Manchester United: David Moyes Must Learn to Rotate Like Sir Alex Ferguson
David Moyes is preparing to venture into the unknown again at Manchester United.
It's been a summer of firsts for the Scot after taking charge of his first game, his first Community Shield, overseeing a first Premier League win and a first defeat.
He left it late, but he even managed to make his first signing.
But when the players return from the international break, he will experience another first.
With games in the Premier League, Champions League and Capital One Cup coming up, Moyes will have to chop and change his side for the first time this season.
It's not something he's used to.
Last season, Everton played 45 games in all competitions while United played 54. Moyes used 25 players last season while Sir Alex Ferguson used 32. Everton played a midweek game eight times while United had doubled that amount with 16.
Playing once a week so far this season has allowed Moyes to be consistent.
But when United line up against Crystal Palace at Old Trafford on Saturday it will kick off a run of seven games in 22 days.
That includes a Manchester derby with City at the Etihad Stadium, a Capital One Cup date with Liverpool, a first Champions League tie with Bayer Leverkusen and a 4,000-mile round trip to Ukraine to play Shakhtar Donetsk.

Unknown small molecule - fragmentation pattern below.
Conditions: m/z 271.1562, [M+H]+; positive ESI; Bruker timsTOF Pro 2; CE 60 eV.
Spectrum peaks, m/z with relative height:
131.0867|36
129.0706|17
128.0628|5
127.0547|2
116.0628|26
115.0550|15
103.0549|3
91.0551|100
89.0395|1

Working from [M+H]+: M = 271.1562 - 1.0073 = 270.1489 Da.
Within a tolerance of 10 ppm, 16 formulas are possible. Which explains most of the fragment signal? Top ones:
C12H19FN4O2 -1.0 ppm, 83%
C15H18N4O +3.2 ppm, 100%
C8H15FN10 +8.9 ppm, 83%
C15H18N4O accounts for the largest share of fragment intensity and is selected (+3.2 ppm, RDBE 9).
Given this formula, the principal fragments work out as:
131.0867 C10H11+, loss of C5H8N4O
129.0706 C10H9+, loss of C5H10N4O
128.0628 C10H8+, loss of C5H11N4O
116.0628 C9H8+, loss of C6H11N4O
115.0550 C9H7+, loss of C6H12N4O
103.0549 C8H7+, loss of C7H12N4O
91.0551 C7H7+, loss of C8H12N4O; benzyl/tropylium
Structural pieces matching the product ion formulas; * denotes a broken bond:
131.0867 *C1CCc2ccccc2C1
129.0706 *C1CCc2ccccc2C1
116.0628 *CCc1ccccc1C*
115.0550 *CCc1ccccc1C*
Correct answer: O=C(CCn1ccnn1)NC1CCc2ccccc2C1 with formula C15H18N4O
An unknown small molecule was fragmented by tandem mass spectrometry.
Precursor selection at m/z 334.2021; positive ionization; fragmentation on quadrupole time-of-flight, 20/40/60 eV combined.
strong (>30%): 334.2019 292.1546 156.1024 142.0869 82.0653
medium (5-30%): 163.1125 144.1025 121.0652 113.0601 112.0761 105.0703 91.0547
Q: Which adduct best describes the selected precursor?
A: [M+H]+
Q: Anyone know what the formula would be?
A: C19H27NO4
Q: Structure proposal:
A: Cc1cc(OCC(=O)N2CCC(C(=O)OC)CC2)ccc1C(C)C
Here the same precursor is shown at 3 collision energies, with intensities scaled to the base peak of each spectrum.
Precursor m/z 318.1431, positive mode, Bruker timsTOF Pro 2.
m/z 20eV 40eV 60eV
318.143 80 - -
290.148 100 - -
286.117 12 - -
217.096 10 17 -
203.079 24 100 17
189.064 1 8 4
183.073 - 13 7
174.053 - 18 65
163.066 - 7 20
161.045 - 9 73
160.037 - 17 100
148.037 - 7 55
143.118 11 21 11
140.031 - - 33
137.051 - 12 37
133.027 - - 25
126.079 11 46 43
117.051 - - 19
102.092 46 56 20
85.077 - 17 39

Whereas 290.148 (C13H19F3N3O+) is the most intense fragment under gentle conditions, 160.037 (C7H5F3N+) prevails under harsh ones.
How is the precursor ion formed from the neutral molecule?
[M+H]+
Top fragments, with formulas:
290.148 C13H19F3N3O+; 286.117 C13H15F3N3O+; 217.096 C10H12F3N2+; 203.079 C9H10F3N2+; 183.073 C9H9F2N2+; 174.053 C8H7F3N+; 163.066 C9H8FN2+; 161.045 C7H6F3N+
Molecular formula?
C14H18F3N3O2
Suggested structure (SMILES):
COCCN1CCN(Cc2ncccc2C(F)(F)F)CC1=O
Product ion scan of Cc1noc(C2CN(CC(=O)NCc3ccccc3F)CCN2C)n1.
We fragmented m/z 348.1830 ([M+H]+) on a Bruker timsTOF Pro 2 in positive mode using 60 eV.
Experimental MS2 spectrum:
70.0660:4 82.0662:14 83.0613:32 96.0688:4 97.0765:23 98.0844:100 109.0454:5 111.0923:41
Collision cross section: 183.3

That's a heavy load even by United's standards.
By way of a contrast, Moyes' former club Everton will play five times in the same period, with a trip to London to play Fulham in the Capital One Cup the most gruelling.
The extra games mean there are chances for the fringe players to impress. Javier Hernandez, Anderson, Chris Smalling, Shinji Kagawa, Nani, Wilfried Zaha, Fabio and Alexander Buttner are all yet to start a game this season.
There is also Marouane Fellaini, signed from Everton for £27.5m last week, to add competition in midfield.
Ferguson used to joke at his press conferences that he'd give a holiday to any reporter who could predict his team. No one ever collected.
He was a master of rotating and springing the odd surprise, keeping his players fresh but never at a cost of losing games. Moyes' first taste of that particular challenge is fast approaching.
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